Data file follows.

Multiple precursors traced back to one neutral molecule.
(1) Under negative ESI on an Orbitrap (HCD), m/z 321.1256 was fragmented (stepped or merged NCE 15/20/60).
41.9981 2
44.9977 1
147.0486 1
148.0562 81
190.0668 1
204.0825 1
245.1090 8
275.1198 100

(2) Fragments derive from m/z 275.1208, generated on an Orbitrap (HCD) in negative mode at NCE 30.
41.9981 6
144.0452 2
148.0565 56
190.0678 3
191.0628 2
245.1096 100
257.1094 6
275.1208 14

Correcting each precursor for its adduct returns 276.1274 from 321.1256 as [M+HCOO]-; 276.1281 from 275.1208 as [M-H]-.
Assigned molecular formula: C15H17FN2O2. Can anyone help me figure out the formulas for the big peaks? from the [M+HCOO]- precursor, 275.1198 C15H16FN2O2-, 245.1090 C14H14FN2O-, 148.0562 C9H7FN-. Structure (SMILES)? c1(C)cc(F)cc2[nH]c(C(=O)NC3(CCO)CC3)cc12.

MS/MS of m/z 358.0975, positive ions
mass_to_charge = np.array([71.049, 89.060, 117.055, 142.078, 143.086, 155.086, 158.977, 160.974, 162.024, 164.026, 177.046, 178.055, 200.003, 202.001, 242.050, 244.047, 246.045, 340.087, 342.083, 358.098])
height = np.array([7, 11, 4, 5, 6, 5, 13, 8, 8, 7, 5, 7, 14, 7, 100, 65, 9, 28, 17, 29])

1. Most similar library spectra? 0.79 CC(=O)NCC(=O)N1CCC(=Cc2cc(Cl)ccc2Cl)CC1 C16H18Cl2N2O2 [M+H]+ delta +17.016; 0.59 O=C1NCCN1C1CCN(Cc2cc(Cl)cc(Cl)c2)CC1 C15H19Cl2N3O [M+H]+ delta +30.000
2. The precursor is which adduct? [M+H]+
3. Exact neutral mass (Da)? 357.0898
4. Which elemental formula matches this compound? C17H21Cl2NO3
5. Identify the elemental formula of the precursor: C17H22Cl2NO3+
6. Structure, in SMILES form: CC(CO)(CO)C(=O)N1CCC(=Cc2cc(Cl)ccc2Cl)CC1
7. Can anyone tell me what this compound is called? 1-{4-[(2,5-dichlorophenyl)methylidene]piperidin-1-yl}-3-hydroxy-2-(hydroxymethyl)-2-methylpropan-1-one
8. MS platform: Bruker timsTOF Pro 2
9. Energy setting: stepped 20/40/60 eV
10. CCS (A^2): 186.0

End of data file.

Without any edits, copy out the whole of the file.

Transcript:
Multiple precursors traced back to one neutral molecule.
(1) Under negative ESI on an Orbitrap (HCD), m/z 321.1256 was fragmented (stepped or merged NCE 15/20/60).
41.9981 2
44.9977 1
147.0486 1
148.0562 81
190.0668 1
204.0825 1
245.1090 8
275.1198 100

(2) Fragments derive from m/z 275.1208, generated on an Orbitrap (HCD) in negative mode at NCE 30.
41.9981 6
144.0452 2
148.0565 56
190.0678 3
191.0628 2
245.1096 100
257.1094 6
275.1208 14

Correcting each precursor for its adduct returns 276.1274 from 321.1256 as [M+HCOO]-; 276.1281 from 275.1208 as [M-H]-.
Assigned molecular formula: C15H17FN2O2. Can anyone help me figure out the formulas for the big peaks? from the [M+HCOO]- precursor, 275.1198 C15H16FN2O2-, 245.1090 C14H14FN2O-, 148.0562 C9H7FN-. Structure (SMILES)? c1(C)cc(F)cc2[nH]c(C(=O)NC3(CCO)CC3)cc12.

MS/MS of m/z 358.0975, positive ions
mass_to_charge = np.array([71.049, 89.060, 117.055, 142.078, 143.086, 155.086, 158.977, 160.974, 162.024, 164.026, 177.046, 178.055, 200.003, 202.001, 242.050, 244.047, 246.045, 340.087, 342.083, 358.098])
height = np.array([7, 11, 4, 5, 6, 5, 13, 8, 8, 7, 5, 7, 14, 7, 100, 65, 9, 28, 17, 29])

1. Most similar library spectra? 0.79 CC(=O)NCC(=O)N1CCC(=Cc2cc(Cl)ccc2Cl)CC1 C16H18Cl2N2O2 [M+H]+ delta +17.016; 0.59 O=C1NCCN1C1CCN(Cc2cc(Cl)cc(Cl)c2)CC1 C15H19Cl2N3O [M+H]+ delta +30.000
2. The precursor is which adduct? [M+H]+
3. Exact neutral mass (Da)? 357.0898
4. Which elemental formula matches this compound? C17H21Cl2NO3
5. Identify the elemental formula of the precursor: C17H22Cl2NO3+
6. Structure, in SMILES form: CC(CO)(CO)C(=O)N1CCC(=Cc2cc(Cl)ccc2Cl)CC1
7. Can anyone tell me what this compound is called? 1-{4-[(2,5-dichlorophenyl)methylidene]piperidin-1-yl}-3-hydroxy-2-(hydroxymethyl)-2-methylpropan-1-one
8. MS platform: Bruker timsTOF Pro 2
9. Energy setting: stepped 20/40/60 eV
10. CCS (A^2): 186.0